Have at least five, ideally seven, servings of fruit or vegetables a day. This means eating one to two pieces of fruit every single day, and three to four servings of non-starchy vegetables. Vary your selections from day to day. Make sure half of what’s on your plate for each main meal is vegetables. That counts for two servings already.
3. Have a clove of garlic a day
Either eat a clove of garlic a day, or take a garlic supplement every day. You can take garlic oil capsules or powdered garlic supplements. Garlic helps lower homocysteine.
4. Cut back on coffee
Don’t drink more than four cups of coffee in a day. Even two cups raises your homocysteine but 6 or more cups is strongly linked to doubling dementia risk and promoting brain shrinkage. Too much coffee promotes loss of B vitamins. Coffee has some ‘antioxidant/polyphenol’ advantages which might explain why abstainers has a slightly worse risk for dementia than those who have one or two coffees a day. One double expresso counts as two coffees.
5. Limit your alcohol
Limit your alcohol intake to no more than half a pint of beer, or one glass of red wine, in a day. Ideally, limit your intake to two pints of beer or seven small glasses of red wine a week. Once your intake is above this, your risk is increasing.
6. Reduce your stress
If you are under a lot of stress, or find yourself reacting stressfully much of the time, make the decision to reduce your stress load by changing both the circumstances that are giving you stress and your attitude. There are lots of simple solutions, for example: you can practice yoga, meditation and/or exercise (there are lots of free online resources and classes), or see a practitioner of talking therapies if you have some issues to resolve. These steps can make all the difference. We’ll go into this area in much more details in the ‘sleep and calm’ domain.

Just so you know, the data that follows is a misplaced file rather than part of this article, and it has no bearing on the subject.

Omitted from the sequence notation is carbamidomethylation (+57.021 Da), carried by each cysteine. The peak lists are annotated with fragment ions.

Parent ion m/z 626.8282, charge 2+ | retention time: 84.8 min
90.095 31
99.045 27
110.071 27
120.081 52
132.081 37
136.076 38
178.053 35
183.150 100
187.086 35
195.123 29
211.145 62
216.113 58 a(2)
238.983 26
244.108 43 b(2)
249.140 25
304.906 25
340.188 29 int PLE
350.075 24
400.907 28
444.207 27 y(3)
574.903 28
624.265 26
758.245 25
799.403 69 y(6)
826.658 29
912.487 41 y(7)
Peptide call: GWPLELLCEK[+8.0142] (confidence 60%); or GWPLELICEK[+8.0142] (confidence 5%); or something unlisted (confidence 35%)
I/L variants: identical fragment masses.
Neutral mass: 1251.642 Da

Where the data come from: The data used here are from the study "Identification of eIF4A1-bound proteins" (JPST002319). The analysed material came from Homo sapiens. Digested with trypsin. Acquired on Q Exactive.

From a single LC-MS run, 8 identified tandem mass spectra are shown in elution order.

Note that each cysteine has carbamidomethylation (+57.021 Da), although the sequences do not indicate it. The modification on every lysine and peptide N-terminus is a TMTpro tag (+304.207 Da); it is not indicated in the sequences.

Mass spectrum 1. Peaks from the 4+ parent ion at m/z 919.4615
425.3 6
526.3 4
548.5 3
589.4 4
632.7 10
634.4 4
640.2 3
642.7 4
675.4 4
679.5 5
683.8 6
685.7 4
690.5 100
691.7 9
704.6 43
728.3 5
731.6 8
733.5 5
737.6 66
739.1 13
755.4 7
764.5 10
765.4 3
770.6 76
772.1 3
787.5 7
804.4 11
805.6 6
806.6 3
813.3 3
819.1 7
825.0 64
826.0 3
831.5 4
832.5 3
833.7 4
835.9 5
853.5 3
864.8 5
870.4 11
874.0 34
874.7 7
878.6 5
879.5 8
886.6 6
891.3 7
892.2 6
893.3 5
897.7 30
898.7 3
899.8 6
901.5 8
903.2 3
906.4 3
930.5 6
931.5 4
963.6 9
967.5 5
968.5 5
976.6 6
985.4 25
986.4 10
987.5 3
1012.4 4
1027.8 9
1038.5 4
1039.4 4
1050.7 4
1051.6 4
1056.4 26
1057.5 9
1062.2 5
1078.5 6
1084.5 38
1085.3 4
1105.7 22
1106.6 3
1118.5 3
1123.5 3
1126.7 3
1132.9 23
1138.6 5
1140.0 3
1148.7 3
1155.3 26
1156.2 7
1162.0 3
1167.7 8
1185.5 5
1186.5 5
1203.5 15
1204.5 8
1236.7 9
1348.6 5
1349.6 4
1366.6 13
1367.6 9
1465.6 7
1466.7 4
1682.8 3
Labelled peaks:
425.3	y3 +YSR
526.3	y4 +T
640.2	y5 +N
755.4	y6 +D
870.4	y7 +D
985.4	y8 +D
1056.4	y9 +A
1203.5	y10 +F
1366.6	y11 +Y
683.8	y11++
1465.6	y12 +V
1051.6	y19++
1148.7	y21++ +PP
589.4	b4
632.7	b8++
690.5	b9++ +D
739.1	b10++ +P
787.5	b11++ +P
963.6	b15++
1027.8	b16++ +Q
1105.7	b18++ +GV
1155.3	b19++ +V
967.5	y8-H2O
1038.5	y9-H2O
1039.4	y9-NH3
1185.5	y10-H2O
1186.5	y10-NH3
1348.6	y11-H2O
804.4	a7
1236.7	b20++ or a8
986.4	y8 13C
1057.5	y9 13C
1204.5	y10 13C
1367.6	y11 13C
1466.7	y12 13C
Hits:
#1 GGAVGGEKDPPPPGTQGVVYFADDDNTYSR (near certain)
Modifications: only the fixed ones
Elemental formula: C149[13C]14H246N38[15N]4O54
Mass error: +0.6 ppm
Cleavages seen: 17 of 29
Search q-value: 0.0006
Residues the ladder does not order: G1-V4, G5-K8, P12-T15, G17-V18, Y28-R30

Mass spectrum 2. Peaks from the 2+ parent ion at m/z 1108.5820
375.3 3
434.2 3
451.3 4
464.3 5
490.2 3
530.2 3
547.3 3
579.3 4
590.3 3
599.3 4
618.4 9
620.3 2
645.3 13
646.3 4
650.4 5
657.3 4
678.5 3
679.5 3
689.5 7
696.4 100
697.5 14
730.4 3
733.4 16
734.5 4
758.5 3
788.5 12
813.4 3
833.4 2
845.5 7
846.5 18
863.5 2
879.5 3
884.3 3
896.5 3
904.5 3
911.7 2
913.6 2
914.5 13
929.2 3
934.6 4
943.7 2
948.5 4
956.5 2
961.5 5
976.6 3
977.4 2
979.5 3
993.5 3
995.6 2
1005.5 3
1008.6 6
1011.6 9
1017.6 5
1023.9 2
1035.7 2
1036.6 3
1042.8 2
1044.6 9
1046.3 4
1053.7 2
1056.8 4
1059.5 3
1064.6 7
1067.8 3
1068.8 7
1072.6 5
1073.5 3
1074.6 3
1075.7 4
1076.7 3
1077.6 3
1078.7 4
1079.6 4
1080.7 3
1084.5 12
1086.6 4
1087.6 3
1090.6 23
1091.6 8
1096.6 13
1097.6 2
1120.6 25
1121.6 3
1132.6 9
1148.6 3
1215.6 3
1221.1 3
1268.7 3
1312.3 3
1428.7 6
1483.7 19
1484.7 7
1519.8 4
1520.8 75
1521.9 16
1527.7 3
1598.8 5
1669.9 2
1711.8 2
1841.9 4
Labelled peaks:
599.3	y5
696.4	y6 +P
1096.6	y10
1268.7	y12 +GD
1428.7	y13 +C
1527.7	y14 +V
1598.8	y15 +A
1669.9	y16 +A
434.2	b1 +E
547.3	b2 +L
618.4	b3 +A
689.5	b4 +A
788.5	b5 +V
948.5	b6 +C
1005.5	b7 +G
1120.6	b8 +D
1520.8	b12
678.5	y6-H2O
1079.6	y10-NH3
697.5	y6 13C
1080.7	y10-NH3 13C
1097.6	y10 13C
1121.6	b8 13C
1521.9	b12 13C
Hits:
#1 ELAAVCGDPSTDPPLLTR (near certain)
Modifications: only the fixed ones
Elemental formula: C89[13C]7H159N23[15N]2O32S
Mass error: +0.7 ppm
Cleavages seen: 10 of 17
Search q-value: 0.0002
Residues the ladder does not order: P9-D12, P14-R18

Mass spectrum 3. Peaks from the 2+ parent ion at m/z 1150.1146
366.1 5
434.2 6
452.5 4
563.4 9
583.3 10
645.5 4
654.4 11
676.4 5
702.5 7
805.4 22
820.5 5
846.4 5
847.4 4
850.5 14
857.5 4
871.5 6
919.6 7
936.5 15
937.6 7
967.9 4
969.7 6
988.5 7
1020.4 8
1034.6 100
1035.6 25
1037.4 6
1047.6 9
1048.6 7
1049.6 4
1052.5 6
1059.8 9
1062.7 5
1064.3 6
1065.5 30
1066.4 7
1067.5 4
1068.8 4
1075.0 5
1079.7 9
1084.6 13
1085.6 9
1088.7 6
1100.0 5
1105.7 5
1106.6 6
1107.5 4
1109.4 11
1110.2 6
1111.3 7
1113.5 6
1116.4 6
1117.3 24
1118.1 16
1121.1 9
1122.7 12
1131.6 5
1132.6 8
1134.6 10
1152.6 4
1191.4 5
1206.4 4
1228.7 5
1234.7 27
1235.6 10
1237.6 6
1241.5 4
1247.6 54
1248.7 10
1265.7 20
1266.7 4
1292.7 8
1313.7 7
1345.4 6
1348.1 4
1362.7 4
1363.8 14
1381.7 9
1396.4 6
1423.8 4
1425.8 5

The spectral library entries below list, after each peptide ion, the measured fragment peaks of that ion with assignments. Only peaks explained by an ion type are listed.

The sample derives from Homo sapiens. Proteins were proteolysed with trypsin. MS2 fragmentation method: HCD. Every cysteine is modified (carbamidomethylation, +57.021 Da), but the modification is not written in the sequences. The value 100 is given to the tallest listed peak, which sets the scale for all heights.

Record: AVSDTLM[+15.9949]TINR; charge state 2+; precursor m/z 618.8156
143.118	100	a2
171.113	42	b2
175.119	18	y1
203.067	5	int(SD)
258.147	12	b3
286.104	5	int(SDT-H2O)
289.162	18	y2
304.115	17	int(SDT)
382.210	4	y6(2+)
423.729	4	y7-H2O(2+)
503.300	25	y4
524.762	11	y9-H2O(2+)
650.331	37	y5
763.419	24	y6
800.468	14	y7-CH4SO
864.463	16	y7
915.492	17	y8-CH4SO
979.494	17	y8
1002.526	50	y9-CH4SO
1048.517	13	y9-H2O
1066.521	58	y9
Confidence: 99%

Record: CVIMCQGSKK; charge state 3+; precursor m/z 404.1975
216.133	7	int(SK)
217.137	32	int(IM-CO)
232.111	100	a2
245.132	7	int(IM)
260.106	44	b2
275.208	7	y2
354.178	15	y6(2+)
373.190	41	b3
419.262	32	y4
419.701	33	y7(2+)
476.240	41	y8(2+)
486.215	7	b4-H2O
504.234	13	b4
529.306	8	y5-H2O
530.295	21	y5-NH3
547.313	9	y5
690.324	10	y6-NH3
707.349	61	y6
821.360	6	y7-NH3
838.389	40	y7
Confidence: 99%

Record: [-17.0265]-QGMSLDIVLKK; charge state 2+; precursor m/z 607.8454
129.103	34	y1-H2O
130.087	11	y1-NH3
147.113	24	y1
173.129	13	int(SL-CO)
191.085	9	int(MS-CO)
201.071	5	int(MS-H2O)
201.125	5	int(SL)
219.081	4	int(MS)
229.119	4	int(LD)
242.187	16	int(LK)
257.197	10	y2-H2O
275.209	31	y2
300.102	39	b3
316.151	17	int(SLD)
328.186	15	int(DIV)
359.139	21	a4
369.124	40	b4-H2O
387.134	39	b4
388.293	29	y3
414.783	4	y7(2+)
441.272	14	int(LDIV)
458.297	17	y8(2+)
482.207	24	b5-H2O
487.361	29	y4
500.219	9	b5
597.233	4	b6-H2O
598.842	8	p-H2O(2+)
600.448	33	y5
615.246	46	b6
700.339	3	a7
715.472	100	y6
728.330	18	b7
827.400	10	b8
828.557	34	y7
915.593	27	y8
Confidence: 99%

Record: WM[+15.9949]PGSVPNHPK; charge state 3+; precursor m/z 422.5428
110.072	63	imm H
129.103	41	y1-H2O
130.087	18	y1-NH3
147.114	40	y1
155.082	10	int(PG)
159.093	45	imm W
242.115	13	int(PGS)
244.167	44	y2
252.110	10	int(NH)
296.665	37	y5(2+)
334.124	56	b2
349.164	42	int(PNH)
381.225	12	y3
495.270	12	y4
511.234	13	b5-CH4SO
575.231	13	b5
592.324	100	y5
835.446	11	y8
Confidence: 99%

7. Stop smoking
If you smoke, make the decision to stop and seek help to do it. There is simply no safe level of smoking as far as homocysteine and your health is concerned. Even those who reduce from 20 to 5 a day, which is good, still have raised homocysteine. The sooner you stop the healthier you become and the longer you’ll live. We’ll help you when you focus on the ‘antioxidant’ domain.
8. Avoid medication (if possible) than interferes with B12 absorption
This includes antacid drugs called ‘proton pump inhibitors’ (PPIs) with their drug name often ending in ‘azole’; metformin for diabetes; and diuretic drugs. We are going to tackle this directly in another email. Don’t change your medication without speaking with your doctor first.
9. Supplement a high-strength multivitamin every day
Excellent quality multivitamins and mineral combinations are available in every health food store and some supermarkets. To keep your homocysteine levels in check, you’ll need one that gives at least 20mg of B6, 200mcg of folic acid and 10mcg of B12. Basic ‘RDA’ multivitamins aren’t going to be enough. The officially recommended intake for B12 is only 2.5mcg and 2mg for B6. These have not been calculated considering mental health, dementia prevention and optimising methylation.
This diet, lifestyle and supplement plan has the potential to substantially reduce your homocysteine score in weeks. The goal is to bring your score to below 7. Your homocysteine score is probably the best objective measure of whether you are achieving optimum nutrition for you. We’ll show you how to test it shortly.